- Economical to operate.
What are the benefits of gas ducted heating?
Gas ducted heating can be slightly louder than hydronic heating, but these systems are still highly energy-efficient. Gas ducted heating systems are also easier to install in existing homes, with cheaper installation costs and staggered installation options for those interested in split ducted systems. By installing heating before cooling, you can warm your house comfortably through winter while you save up for a ducted cooling system.
Gas ducted heating systems provide almost instantaneous comfort, with easy to control temperature settings allowing you to warm your home quickly. This convenience is not as available in hydronic heating systems, where boiling and circulating water can take anywhere between 30 to 60 minutes to warm the room significantly.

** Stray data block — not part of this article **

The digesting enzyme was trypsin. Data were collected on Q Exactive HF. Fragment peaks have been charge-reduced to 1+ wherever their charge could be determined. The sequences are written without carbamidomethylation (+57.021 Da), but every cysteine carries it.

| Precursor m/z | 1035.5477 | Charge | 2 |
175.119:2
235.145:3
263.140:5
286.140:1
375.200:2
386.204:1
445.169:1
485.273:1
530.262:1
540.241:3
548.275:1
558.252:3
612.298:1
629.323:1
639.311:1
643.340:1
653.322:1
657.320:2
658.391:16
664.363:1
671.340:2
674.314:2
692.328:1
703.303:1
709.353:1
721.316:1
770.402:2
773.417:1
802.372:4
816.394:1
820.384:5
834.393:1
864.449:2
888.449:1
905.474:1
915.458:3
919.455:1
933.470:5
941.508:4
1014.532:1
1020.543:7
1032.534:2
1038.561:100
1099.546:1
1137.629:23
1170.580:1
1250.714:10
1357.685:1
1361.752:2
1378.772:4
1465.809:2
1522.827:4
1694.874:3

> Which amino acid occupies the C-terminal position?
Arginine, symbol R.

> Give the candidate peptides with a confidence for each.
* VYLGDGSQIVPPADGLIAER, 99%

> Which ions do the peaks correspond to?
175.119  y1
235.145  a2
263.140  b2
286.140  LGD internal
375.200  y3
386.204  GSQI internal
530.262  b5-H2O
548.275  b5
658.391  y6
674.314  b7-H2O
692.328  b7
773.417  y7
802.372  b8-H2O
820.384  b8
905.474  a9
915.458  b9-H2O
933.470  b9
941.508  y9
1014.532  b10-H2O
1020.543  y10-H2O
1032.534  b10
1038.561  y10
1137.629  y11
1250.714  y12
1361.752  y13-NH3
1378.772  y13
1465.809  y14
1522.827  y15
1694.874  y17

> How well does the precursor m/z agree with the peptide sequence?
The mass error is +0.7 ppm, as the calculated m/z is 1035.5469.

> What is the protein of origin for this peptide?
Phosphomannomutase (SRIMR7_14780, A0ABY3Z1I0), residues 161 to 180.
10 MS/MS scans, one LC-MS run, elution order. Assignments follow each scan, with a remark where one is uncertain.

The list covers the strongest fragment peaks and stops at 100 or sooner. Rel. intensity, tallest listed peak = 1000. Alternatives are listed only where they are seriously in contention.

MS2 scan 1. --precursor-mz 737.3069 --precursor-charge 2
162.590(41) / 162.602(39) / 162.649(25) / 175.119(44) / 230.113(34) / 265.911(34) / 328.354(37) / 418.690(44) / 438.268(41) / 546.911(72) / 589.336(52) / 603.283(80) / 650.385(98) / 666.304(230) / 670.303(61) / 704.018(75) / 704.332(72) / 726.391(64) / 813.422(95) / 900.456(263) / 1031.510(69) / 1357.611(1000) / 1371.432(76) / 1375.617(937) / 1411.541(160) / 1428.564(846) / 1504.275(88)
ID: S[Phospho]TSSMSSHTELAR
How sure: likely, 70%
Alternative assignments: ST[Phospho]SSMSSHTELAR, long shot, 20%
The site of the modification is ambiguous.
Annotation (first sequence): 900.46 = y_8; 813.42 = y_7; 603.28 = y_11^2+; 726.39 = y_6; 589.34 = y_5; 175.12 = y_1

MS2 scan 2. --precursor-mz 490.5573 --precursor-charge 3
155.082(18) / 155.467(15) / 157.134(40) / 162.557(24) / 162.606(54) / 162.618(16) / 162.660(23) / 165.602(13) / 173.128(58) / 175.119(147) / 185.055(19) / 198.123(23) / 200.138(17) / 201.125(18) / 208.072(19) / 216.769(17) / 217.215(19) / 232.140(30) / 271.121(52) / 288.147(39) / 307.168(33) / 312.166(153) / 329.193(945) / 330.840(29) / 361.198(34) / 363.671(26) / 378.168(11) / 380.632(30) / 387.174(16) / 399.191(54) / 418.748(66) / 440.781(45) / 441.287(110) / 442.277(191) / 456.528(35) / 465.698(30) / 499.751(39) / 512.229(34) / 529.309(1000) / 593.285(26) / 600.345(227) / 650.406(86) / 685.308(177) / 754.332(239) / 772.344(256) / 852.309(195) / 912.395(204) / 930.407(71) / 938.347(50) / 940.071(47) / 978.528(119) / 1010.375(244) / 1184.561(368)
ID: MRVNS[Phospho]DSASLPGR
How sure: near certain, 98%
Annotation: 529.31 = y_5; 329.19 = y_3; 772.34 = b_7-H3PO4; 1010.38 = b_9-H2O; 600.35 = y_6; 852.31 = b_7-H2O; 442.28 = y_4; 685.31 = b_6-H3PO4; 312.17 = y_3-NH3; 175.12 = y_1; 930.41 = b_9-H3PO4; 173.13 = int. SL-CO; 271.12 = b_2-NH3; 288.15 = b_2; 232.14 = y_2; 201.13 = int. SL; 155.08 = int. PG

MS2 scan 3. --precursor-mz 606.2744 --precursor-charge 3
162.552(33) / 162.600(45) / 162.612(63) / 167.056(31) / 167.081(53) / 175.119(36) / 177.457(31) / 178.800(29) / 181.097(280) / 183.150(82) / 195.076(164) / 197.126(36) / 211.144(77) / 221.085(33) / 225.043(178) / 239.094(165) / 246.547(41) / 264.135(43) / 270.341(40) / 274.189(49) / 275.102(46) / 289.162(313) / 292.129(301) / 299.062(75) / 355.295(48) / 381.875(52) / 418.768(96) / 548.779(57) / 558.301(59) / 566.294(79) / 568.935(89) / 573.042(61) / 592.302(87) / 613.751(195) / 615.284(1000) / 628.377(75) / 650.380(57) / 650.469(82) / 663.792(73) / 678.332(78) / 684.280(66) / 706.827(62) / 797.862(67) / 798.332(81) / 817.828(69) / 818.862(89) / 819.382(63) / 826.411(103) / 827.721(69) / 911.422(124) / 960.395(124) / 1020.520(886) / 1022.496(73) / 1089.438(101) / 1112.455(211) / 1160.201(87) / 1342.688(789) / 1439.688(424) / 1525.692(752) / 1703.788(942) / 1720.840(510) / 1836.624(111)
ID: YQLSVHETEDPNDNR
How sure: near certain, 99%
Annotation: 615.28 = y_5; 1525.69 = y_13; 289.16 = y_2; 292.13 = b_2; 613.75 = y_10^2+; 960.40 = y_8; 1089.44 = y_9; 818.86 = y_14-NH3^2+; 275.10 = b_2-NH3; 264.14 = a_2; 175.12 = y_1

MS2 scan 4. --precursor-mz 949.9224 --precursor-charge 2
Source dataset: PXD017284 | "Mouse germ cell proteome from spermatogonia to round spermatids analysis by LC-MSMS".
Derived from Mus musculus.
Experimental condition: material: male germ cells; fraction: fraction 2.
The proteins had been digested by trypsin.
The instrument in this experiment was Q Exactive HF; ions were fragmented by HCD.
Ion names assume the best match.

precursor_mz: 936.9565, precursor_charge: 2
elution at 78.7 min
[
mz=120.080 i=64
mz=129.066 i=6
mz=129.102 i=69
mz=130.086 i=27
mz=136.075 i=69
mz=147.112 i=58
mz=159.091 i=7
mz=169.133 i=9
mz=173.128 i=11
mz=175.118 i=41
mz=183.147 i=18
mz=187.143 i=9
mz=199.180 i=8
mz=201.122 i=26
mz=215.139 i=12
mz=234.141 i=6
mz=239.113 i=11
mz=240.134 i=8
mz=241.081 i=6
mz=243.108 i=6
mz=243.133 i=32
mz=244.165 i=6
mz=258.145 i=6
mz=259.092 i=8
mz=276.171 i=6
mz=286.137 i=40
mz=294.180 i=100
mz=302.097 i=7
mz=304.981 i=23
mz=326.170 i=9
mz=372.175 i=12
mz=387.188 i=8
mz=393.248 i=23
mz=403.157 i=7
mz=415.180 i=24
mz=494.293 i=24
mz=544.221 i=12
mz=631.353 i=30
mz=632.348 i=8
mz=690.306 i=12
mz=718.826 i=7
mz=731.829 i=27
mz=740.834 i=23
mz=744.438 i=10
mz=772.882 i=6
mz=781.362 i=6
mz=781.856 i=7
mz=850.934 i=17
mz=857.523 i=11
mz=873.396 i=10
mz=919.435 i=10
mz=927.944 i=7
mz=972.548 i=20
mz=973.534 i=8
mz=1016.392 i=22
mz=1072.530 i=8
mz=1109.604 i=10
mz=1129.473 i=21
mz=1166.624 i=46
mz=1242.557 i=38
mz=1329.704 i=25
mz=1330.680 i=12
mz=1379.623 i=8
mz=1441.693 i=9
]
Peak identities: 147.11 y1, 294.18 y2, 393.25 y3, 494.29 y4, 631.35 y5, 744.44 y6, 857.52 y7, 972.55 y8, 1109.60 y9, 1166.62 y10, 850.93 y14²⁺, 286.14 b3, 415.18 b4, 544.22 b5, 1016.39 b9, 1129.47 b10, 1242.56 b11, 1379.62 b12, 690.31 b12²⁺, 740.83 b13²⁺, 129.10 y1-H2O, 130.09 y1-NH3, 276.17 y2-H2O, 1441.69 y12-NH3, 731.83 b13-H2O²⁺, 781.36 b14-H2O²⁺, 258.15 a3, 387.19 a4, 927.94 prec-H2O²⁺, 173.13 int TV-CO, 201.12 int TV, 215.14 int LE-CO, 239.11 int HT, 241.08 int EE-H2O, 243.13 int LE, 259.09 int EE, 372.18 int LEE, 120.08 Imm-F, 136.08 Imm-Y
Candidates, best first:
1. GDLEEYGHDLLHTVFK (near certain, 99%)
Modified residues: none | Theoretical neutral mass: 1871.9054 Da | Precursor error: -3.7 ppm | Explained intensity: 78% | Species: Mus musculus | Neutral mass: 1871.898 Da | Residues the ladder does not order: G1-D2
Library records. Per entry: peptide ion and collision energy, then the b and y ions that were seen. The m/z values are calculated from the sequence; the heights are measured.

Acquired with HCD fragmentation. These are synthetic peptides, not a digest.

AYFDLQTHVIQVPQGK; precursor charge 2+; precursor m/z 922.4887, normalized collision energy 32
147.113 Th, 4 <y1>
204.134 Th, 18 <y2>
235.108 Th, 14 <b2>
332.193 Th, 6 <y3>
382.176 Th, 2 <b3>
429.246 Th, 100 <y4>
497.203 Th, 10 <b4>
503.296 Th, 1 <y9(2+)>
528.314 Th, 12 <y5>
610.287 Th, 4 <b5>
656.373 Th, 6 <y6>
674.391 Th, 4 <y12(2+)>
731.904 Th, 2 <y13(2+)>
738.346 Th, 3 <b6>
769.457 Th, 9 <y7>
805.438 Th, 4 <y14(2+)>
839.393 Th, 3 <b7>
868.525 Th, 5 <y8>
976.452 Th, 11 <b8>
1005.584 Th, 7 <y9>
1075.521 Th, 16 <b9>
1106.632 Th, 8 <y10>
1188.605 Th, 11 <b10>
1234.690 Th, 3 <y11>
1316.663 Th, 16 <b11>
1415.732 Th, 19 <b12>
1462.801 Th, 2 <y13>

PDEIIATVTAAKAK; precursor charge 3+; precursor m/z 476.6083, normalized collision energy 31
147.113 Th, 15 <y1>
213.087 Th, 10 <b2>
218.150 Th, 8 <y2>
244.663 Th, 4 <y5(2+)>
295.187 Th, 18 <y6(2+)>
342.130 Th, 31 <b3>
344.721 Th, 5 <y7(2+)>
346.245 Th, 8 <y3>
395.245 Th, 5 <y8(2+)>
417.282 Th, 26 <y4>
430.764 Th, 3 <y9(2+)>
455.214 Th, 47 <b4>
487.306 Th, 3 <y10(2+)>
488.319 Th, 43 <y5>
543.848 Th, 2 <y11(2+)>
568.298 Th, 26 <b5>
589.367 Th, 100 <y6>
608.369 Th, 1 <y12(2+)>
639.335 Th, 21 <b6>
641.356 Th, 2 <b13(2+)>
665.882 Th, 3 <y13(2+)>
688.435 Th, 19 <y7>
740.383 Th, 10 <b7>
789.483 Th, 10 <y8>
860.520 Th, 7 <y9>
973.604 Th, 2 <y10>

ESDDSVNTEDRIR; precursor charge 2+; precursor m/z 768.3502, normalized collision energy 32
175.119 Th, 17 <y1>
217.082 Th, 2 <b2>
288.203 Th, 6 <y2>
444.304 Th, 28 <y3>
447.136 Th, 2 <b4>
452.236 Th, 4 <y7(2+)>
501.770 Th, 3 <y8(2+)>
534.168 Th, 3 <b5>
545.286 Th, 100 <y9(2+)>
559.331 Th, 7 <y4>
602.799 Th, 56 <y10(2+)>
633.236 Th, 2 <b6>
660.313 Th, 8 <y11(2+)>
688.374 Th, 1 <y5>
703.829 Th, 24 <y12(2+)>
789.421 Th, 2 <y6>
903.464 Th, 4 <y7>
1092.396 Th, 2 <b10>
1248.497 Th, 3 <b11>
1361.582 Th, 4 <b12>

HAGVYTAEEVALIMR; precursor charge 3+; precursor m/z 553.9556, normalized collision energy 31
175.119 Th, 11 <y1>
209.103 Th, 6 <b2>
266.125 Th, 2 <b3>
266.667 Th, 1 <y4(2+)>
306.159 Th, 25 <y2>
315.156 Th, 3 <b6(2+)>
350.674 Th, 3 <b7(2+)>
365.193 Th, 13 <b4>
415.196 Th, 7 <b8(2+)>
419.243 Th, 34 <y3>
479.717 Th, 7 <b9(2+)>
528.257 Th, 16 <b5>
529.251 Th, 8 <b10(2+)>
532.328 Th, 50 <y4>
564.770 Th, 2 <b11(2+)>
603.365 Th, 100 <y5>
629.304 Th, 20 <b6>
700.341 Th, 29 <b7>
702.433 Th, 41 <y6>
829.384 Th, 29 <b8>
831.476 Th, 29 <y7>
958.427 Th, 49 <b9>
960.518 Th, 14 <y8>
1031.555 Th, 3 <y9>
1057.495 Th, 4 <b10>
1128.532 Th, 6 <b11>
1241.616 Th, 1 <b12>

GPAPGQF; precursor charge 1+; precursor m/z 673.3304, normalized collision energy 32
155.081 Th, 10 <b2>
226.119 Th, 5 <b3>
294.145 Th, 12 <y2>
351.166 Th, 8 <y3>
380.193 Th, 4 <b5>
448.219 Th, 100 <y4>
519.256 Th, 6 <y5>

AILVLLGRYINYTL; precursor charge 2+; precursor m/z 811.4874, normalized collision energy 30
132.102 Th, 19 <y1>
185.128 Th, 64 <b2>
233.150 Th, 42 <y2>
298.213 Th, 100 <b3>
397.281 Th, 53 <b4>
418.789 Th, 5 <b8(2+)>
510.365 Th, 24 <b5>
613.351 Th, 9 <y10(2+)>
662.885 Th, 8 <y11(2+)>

Both gas ducted heating and hydronic systems provide the opportunity for lower emissions by forgoing expensive electrical power sources to heat your home and maximising heating efficiency. However, gas ducted heating also offers easy zoning, where rooms are separated into individual zones for direct heating. Zoning can help save on energy costs and speed up your heating process even further.
So, to recap, gas ducted heating systems:
- Can be installed in existing or new properties provided the property has enough ceiling or underfloor space for the ducts.
- Easy to create zones.
- Instant warmth.
- Easy to control/change the temperature quickly.
- Very energy efficient and uses gas, which is less expensive than electricity.
- Kind on the environment.
- Can be combined heating and cooling system.
- Can stagger the installations (e.g. heating first, cooling later) to manage your budget.